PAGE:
French Mirage 2000 jets carried out fresh strikes against an armed convoy which crossed into Chad from Libya, after initial strikes failed to halt its advance, the French armed forces said on Wednesday, February 6.
The “proportionate, graduated and precise” interventions, carried out at the request of the Chadian authorities on Tuesday and Wednesday destroyed about 20 of roughly 50 pickup trucks, the armed forces said in a statement.
French authorities have not said which armed group the vehicles belonged to.
The military had said on Monday that Mirage 2000 aircraft on Sunday conducted a ‘show of force’ maneuver above the column, followed by two strikes later in the day. French armed forces spokesperson Patrik Steiger told AFP on Monday that the column “had been spotted at least 48 hours beforehand,” and that it had crossed 400 km (250 miles) of Chadian territory before being halted “between Tibesti and Ennedi” in the northwest.
The new statement offered more detail on events of previous days as well as information on new strikes.
Between February 3 and 6, French Mirage 200 jets “intervened in the north-east of Chad, in coordination with the Chadian army, to counter the incursion of an armed column into Chadian territory,” the statement said, adding that they “aimed to indicate to this column the determination of the Chadian and French authorities to see it halt its progress.”
“From Libya, the armed column, initially about fifty pickups strong, did not respond to the deterrent warnings and strikes of the Chadian air force on February 1 and 2 and then the French Air Force on February 3,” and Chadian and French authorities then decided on new strikes on February 5 and 6.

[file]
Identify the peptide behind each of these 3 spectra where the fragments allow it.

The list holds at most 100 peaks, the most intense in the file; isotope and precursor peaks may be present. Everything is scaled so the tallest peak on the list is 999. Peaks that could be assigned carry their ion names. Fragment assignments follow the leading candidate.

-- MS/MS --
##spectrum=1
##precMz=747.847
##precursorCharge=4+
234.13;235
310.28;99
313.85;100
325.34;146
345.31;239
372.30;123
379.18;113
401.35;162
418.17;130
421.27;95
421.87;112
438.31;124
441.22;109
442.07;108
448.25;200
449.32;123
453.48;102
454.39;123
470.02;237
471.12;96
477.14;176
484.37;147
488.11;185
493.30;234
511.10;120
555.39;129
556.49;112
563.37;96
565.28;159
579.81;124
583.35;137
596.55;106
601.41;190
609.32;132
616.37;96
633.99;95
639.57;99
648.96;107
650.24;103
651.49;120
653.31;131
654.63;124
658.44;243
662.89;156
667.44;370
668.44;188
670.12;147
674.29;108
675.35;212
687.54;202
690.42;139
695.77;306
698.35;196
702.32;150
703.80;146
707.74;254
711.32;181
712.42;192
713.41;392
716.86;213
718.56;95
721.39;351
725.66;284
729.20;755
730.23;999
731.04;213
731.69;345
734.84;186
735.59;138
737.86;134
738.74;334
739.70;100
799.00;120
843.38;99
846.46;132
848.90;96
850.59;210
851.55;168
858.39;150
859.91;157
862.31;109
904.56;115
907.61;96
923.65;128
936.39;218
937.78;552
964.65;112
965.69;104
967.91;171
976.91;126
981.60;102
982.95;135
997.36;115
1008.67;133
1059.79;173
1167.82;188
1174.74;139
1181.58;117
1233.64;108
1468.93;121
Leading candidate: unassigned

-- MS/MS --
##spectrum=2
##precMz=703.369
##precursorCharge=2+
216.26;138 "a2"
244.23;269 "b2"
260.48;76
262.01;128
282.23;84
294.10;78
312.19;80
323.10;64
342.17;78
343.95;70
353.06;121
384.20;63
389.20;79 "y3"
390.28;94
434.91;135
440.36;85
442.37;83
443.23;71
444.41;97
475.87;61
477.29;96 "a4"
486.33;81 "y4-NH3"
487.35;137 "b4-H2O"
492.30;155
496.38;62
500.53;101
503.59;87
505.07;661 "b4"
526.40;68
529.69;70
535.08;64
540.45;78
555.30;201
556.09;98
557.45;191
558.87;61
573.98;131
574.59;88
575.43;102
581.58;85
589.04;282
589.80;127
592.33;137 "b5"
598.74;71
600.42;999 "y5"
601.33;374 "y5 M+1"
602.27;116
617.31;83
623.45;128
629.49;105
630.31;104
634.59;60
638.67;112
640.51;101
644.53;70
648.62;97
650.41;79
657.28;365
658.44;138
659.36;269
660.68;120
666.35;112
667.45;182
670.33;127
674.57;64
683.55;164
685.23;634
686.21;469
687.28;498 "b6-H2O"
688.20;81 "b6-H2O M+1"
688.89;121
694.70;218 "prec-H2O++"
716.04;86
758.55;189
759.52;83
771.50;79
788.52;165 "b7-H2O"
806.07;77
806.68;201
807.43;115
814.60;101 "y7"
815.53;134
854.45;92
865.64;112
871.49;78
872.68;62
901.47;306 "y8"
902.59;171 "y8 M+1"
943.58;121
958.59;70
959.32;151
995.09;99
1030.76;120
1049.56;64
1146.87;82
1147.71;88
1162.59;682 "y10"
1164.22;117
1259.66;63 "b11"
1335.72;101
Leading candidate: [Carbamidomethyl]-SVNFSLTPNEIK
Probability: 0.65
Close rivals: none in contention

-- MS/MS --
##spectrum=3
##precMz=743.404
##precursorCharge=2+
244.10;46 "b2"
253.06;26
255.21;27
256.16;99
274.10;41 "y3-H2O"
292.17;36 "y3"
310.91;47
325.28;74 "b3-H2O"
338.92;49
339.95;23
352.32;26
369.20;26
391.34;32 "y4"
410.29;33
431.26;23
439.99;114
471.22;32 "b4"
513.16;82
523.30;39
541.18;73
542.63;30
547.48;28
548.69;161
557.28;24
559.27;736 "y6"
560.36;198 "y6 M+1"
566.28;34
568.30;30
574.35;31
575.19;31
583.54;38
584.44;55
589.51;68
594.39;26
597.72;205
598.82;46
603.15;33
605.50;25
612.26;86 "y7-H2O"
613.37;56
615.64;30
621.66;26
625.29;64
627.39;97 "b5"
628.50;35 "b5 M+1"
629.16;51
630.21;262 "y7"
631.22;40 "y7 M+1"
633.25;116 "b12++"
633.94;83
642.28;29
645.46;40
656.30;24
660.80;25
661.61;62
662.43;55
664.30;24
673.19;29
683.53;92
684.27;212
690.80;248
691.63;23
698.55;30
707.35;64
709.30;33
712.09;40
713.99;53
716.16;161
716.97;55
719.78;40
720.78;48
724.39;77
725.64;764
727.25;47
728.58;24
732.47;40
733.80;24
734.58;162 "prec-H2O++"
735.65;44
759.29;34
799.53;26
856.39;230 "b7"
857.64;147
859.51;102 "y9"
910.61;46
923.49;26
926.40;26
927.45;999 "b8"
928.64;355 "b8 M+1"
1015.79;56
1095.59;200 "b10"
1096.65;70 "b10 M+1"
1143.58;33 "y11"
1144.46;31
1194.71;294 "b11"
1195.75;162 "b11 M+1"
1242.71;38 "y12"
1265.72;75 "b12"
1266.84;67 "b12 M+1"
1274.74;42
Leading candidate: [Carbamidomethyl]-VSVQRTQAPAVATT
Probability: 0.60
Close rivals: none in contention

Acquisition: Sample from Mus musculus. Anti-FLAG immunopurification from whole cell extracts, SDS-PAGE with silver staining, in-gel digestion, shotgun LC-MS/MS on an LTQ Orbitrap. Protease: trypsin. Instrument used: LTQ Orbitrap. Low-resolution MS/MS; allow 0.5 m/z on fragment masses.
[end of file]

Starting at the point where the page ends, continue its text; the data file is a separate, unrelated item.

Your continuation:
Supported by a Reaper drone, the Mirage 2000s, which are based near Chad’s capital N’Djamena, as part of France’s Operation Barkhane counter-terrorism force in the Sahel, “enabled a total of about 20 pickups to be put out of action.”
On Monday, the spokesperson for Chad’s most active rebel group, the Union of Resistance Forces (UFR) Youssouf Hamid said that the raid had targeted its forces, and that the strikes marked a “dangerous turn” by France in Chad’s “internal affairs.”
Hamid did not give details about the vehicles’ objective.
Chad, a vast and mostly desert country with more than 200 ethnic groups, has suffered repeated coups and crises since it gained independence from France in 1960.
Chad’s President Idriss Déby, a former head of the armed forces came to power in a rebellion against his former boss Hissene Habre in 1990.
In February 2008, a tripartite insurgent group moving from the east reached the gates of the presidential palace in N’Djamena before being repulsed. The UFR was created in January 2009 from an alliance of eight rebel groups.
The French armed forces said that the movement of the armed column into Chadian territory was “likely to destabilize the country.”
Chad has become a important member in the fight against mainly Islamist insurgency in the Sahel.
It is part of the West African coalition fighting Boko Haram and a member of the French-backed G5 Sahel Joint Force, which also includes Burkina Faso, Mali, Mauritania and Niger.
“The Chadian armed forces is an essential partner of France in the fight against terrorism, both in Mali, within Minusma, within the G5 Sahel Joint Force, and through its commitment against Boko Haram,” the French armed forces statement said.
The Chadian military has carried out several air strikes recently in the arid north against Libya-based rebels.
Last week the French Armed Forces Ministry said aircraft deployed to Operation Barkhane had conducted air operations in Mali and Burkina Faso.
With reporting from AFP